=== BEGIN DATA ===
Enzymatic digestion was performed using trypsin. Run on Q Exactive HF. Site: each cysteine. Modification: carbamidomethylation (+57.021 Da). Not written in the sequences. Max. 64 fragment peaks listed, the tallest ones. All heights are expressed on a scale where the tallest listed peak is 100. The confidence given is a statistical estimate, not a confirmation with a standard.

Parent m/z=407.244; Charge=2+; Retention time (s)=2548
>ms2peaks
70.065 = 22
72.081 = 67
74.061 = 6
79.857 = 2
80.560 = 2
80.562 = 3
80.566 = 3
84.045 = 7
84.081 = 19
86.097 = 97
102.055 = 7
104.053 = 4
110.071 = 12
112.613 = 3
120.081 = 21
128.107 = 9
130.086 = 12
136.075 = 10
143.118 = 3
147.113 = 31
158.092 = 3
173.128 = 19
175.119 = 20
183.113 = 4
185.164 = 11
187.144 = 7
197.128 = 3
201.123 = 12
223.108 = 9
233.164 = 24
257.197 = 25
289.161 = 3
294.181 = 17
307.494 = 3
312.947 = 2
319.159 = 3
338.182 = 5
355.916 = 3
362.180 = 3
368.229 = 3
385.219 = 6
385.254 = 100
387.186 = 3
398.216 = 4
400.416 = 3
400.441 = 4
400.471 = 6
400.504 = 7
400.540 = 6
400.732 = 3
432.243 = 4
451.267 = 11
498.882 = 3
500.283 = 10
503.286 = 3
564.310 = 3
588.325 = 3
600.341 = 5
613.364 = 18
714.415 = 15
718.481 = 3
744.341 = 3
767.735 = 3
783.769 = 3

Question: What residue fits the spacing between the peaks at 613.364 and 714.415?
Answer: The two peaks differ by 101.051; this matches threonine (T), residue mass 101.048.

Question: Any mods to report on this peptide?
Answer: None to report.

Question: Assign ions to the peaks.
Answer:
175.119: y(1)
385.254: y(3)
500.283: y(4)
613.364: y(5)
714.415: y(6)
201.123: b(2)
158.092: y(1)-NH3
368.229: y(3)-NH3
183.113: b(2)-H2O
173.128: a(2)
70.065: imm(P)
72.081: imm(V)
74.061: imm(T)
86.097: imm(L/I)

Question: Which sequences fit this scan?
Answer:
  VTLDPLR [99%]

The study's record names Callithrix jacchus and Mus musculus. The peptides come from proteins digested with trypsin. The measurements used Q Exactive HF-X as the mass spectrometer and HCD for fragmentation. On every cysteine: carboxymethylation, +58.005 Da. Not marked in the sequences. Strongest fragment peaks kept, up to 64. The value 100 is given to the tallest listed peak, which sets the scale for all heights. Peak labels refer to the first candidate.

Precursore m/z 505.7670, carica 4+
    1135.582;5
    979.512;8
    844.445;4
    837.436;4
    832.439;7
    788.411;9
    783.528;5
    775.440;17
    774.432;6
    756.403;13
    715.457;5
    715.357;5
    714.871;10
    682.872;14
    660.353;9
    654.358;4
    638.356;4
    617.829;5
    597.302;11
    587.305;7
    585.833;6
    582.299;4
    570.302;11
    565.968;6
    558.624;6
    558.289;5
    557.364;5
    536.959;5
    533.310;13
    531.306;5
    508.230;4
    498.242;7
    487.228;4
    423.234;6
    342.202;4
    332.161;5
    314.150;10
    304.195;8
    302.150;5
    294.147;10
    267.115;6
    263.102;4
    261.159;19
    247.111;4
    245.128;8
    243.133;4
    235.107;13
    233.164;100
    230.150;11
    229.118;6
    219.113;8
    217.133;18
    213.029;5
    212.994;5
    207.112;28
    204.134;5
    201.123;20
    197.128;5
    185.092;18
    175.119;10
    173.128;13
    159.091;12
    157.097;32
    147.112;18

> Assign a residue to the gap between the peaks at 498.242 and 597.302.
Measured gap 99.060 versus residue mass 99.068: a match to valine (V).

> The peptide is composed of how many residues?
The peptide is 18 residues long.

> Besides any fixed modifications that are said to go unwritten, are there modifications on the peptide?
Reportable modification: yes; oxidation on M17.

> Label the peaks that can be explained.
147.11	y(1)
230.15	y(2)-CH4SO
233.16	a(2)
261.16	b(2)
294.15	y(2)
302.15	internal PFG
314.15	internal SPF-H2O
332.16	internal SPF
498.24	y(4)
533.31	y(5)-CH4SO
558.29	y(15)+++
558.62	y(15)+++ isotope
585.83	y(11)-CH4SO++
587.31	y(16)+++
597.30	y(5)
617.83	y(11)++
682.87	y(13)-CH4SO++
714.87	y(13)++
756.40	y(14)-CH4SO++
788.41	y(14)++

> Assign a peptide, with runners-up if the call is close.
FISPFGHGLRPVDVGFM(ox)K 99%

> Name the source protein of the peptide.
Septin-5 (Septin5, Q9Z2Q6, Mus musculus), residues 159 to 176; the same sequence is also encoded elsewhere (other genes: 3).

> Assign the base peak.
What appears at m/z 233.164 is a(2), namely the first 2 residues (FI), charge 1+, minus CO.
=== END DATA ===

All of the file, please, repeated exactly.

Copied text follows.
Enzymatic digestion was performed using trypsin. Run on Q Exactive HF. Site: each cysteine. Modification: carbamidomethylation (+57.021 Da). Not written in the sequences. Max. 64 fragment peaks listed, the tallest ones. All heights are expressed on a scale where the tallest listed peak is 100. The confidence given is a statistical estimate, not a confirmation with a standard.

Parent m/z=407.244; Charge=2+; Retention time (s)=2548
>ms2peaks
70.065 = 22
72.081 = 67
74.061 = 6
79.857 = 2
80.560 = 2
80.562 = 3
80.566 = 3
84.045 = 7
84.081 = 19
86.097 = 97
102.055 = 7
104.053 = 4
110.071 = 12
112.613 = 3
120.081 = 21
128.107 = 9
130.086 = 12
136.075 = 10
143.118 = 3
147.113 = 31
158.092 = 3
173.128 = 19
175.119 = 20
183.113 = 4
185.164 = 11
187.144 = 7
197.128 = 3
201.123 = 12
223.108 = 9
233.164 = 24
257.197 = 25
289.161 = 3
294.181 = 17
307.494 = 3
312.947 = 2
319.159 = 3
338.182 = 5
355.916 = 3
362.180 = 3
368.229 = 3
385.219 = 6
385.254 = 100
387.186 = 3
398.216 = 4
400.416 = 3
400.441 = 4
400.471 = 6
400.504 = 7
400.540 = 6
400.732 = 3
432.243 = 4
451.267 = 11
498.882 = 3
500.283 = 10
503.286 = 3
564.310 = 3
588.325 = 3
600.341 = 5
613.364 = 18
714.415 = 15
718.481 = 3
744.341 = 3
767.735 = 3
783.769 = 3

Question: What residue fits the spacing between the peaks at 613.364 and 714.415?
Answer: The two peaks differ by 101.051; this matches threonine (T), residue mass 101.048.

Question: Any mods to report on this peptide?
Answer: None to report.

Question: Assign ions to the peaks.
Answer:
175.119: y(1)
385.254: y(3)
500.283: y(4)
613.364: y(5)
714.415: y(6)
201.123: b(2)
158.092: y(1)-NH3
368.229: y(3)-NH3
183.113: b(2)-H2O
173.128: a(2)
70.065: imm(P)
72.081: imm(V)
74.061: imm(T)
86.097: imm(L/I)

Question: Which sequences fit this scan?
Answer:
  VTLDPLR [99%]

The study's record names Callithrix jacchus and Mus musculus. The peptides come from proteins digested with trypsin. The measurements used Q Exactive HF-X as the mass spectrometer and HCD for fragmentation. On every cysteine: carboxymethylation, +58.005 Da. Not marked in the sequences. Strongest fragment peaks kept, up to 64. The value 100 is given to the tallest listed peak, which sets the scale for all heights. Peak labels refer to the first candidate.

Precursore m/z 505.7670, carica 4+
    1135.582;5
    979.512;8
    844.445;4
    837.436;4
    832.439;7
    788.411;9
    783.528;5
    775.440;17
    774.432;6
    756.403;13
    715.457;5
    715.357;5
    714.871;10
    682.872;14
    660.353;9
    654.358;4
    638.356;4
    617.829;5
    597.302;11
    587.305;7
    585.833;6
    582.299;4
    570.302;11
    565.968;6
    558.624;6
    558.289;5
    557.364;5
    536.959;5
    533.310;13
    531.306;5
    508.230;4
    498.242;7
    487.228;4
    423.234;6
    342.202;4
    332.161;5
    314.150;10
    304.195;8
    302.150;5
    294.147;10
    267.115;6
    263.102;4
    261.159;19
    247.111;4
    245.128;8
    243.133;4
    235.107;13
    233.164;100
    230.150;11
    229.118;6
    219.113;8
    217.133;18
    213.029;5
    212.994;5
    207.112;28
    204.134;5
    201.123;20
    197.128;5
    185.092;18
    175.119;10
    173.128;13
    159.091;12
    157.097;32
    147.112;18

> Assign a residue to the gap between the peaks at 498.242 and 597.302.
Measured gap 99.060 versus residue mass 99.068: a match to valine (V).

> The peptide is composed of how many residues?
The peptide is 18 residues long.

> Besides any fixed modifications that are said to go unwritten, are there modifications on the peptide?
Reportable modification: yes; oxidation on M17.

> Label the peaks that can be explained.
147.11	y(1)
230.15	y(2)-CH4SO
233.16	a(2)
261.16	b(2)
294.15	y(2)
302.15	internal PFG
314.15	internal SPF-H2O
332.16	internal SPF
498.24	y(4)
533.31	y(5)-CH4SO
558.29	y(15)+++
558.62	y(15)+++ isotope
585.83	y(11)-CH4SO++
587.31	y(16)+++
597.30	y(5)
617.83	y(11)++
682.87	y(13)-CH4SO++
714.87	y(13)++
756.40	y(14)-CH4SO++
788.41	y(14)++

> Assign a peptide, with runners-up if the call is close.
FISPFGHGLRPVDVGFM(ox)K 99%

> Name the source protein of the peptide.
Septin-5 (Septin5, Q9Z2Q6, Mus musculus), residues 159 to 176; the same sequence is also encoded elsewhere (other genes: 3).

> Assign the base peak.
What appears at m/z 233.164 is a(2), namely the first 2 residues (FI), charge 1+, minus CO.